New Compounding Bill: Win for Personalized Meds or Threat to Patient Safety?

Critics claim that the new bill will do the opposite of what it was intended to do, instead blurring the lines between compounders and drug manufacturers.

By Karen Langhauser, Digital Content Manager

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The Congressional approval of the Drug Quality and Security Act (H.R. 3204) is intended to clarify and strengthen the regulatory framework for compounding pharmacies. Compounding pharmacies deliver personalized medicines that meet unique needs of an individual patient when commercially available drugs do not meet such needs.

The October 2012 outbreak of fungal meningitis, caused by contaminated steroid injections from New England Compounding Center, turned the industry's attention to a what could be a dangerous regulatory gap.

The Massachusetts Health Department’s report from the NECC recall stated, “Manufacturing and distributing sterile products in bulk was not allowed under the terms of its state pharmacy license." It went on to state, "If NECC was appropriately licensed as a manufacturer with the FDA, the company would have been subject to additional levels of scrutiny.”

This report touches on two very good points, both of which are at the center of the debate surrounding the passage of the Drug Quality and Security Act:

1) Compounders are not licensed to distribute products in bulk
2) Drug manufactureres and compounders are subject to different quality standards and practices

The Drug Quality and Security Act, which must be signed into law by President Obama, is intended to address several concerns about compounding pharmacies. The full summary is here. The highlights:

• A pharmacy engaged in preparing sterile compounded drug formulations may voluntarily elect to register as an "outsourcing facility."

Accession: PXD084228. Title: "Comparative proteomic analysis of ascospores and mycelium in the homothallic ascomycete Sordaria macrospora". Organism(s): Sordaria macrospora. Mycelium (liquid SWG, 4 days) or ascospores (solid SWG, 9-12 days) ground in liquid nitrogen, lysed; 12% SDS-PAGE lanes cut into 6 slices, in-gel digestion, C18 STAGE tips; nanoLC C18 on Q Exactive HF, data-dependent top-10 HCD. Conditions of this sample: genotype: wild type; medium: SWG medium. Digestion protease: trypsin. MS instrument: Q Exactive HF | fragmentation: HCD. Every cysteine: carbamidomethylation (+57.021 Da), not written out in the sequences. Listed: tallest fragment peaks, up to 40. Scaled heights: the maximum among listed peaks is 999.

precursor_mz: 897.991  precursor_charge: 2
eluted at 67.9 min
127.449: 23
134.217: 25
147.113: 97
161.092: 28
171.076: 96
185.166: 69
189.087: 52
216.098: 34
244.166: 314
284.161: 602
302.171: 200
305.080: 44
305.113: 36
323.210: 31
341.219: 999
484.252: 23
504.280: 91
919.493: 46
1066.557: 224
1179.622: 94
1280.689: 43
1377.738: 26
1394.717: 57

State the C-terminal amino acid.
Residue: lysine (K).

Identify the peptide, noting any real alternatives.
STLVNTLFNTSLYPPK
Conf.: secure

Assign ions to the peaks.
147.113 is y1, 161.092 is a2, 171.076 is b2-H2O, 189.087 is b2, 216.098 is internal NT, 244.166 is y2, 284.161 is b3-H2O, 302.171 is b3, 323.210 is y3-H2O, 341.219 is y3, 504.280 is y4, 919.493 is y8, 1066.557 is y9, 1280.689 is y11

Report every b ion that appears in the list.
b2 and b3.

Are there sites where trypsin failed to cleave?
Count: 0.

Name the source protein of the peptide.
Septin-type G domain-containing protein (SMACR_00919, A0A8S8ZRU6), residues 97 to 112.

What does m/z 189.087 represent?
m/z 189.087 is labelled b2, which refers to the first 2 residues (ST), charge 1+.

• The bill exempts compounded drugs from new drug requirements, labeling requirements, and track and trace requirements if the drug is compounded by or under the direct supervision of a licensed pharmacist in a registered outsourcing facility and meets applicable requirements. Those registered as outsourcing facilities are permitted to compound large quantities of drug formulations on the FDA's drug shortage list, and other formulations compounded with drug substances that are on a "clinical need" list to be established by the FDA, without a prescription, as well as distribute these formulations out of state without limitation.

• The bill requires a facility to report biannually to the Secretary of Health and Human Services on what drugs are compounded in the facility and to submit adverse event reports.

• Registered facilities are subjected to a risk-based inspection schedule.

The conflict, as outlined in a story by ABC news and numerous other consumer media sites, is as follows:

Prior to the NECC outbreak, compounding pharmacies were regulated by state pharmacy boards, and the FDA claimed it didn't have the authority to properly regulate the industry. The Drug Quality and Security Act was designed to address these concerns.

However, critics claim that the new bill will do the opposite, instead allowing compounding pharmacies to function as large scale drug manufacturers, but without being subjected to the same regulatory scrutiny.

"It makes what is now illegal legal," said Dr. Michael Carome, Director, Public Citizen’s Health Research Group. "It has misleadingly been presented to the American public as something that improves federal oversight over compounding pharmacies."

Registration as an outsourcing facility is optional, and critics point out that compounders won't register unless it's mandatory. Supporters of the Drug Quality and Security Act hope that compounding pharmacists will seek FDA registration because doctors will prefer to use compounding pharmacists perceived as safer.

 Opponents suggest that the industry would be better served if the FDA was more aggressive in enforcing existing law, rather than passing a new one.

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